ERIC Number: ED392127
Record Type: RIE
Publication Date: 1996
Outstanding School Administrators: Their Keys to Success.
Wendel, Frederick C.; And Others
Project Success was initiated to identify the good things that happen in American public education. One thousand administrators nationwide, identified by their peers as successful were asked to describe their leadership characteristics and beliefs about education. Responses were received from 491 administrators. Chapter 1 presents sample statements of educational philosophy made by the administrators. Chapter 2 describes the administrators' value systems and how they put those values into practice. Chapters 3 through 11 describe administrators' views and practices on visionary leadership, institutional leadership, commitment, interpersonal relations, innovation and quality, risk taking, communication, personnel selection, and personal development. In summary, the administrators made learners their first priority. They sought to create a positive school climate, work collaboratively with others, look for reasonable compromises, and embrace the concept of service to others. They credited the following characteristics as contributing to their success: being able to work well with others, having positive attitudes, setting high expectations for themselves and others, being tenacious about meeting the needs of students, and having honesty and integrity. They were also committed to their profession and willing to work hard, take risks, and serve as role models. They acted ethically and showed respect for diverse ideas and people. Finally, they viewed success as a process. References accompany each chapter. An index is included. (LMI)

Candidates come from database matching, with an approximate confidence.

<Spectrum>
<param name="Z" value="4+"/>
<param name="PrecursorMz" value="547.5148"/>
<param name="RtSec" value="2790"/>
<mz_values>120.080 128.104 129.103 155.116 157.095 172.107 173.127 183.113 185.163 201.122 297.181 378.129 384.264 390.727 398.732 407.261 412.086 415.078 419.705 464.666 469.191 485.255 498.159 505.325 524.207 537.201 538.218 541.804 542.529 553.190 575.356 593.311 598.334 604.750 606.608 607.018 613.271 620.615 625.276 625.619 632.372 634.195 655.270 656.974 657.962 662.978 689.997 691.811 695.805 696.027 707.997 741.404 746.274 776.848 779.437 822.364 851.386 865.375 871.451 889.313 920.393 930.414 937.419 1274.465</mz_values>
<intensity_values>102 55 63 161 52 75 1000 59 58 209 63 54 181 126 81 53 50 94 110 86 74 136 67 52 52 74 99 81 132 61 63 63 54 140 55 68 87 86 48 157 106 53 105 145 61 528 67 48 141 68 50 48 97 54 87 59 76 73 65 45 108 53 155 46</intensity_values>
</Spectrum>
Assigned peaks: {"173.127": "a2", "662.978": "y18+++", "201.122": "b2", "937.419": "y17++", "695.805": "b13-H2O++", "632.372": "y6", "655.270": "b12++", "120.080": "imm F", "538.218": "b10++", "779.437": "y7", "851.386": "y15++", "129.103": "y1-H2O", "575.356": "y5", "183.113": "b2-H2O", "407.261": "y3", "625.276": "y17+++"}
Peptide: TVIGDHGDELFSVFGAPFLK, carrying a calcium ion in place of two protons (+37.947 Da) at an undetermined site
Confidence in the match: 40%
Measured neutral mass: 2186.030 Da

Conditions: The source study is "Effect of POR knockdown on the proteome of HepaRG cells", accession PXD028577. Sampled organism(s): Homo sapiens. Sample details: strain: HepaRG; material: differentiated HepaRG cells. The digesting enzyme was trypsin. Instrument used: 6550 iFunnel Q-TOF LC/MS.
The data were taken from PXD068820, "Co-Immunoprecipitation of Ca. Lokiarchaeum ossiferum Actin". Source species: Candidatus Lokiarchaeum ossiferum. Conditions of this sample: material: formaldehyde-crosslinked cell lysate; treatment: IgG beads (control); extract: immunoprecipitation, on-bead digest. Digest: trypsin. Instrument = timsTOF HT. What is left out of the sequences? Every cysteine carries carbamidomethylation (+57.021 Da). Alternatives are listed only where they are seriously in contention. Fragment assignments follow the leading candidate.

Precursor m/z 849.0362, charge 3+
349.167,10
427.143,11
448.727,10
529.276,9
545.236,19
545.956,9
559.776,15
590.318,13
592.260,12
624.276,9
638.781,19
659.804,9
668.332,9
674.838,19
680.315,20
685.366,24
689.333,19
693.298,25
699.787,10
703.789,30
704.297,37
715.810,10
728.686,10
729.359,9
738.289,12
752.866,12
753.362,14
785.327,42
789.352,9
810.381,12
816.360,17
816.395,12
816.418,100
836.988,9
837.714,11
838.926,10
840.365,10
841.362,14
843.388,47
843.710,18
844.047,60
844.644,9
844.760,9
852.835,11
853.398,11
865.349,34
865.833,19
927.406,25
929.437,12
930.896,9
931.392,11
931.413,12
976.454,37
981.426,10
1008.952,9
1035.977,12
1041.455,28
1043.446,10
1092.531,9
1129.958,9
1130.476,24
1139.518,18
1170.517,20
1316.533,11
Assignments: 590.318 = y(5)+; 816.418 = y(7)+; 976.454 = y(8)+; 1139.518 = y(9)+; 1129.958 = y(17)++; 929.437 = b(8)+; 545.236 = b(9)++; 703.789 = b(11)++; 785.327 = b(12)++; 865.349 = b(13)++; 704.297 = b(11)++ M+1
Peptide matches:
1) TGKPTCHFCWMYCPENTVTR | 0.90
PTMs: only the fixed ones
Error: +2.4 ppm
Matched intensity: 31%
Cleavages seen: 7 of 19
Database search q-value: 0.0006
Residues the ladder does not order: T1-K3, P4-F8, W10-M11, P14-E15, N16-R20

Descriptors: Administrator Effectiveness, Administrator Responsibility, Educational Administration, Elementary Secondary Education, Interprofessional Relationship, Leadership, Leadership Styles, Organizational Communication, Public Education
Praeger Publishers, 88 Post Road West, Westport, CT 06881 ($49.95).
Publication Type: Books; Reports - Research
Education Level: N/A
Authoring Institution: N/A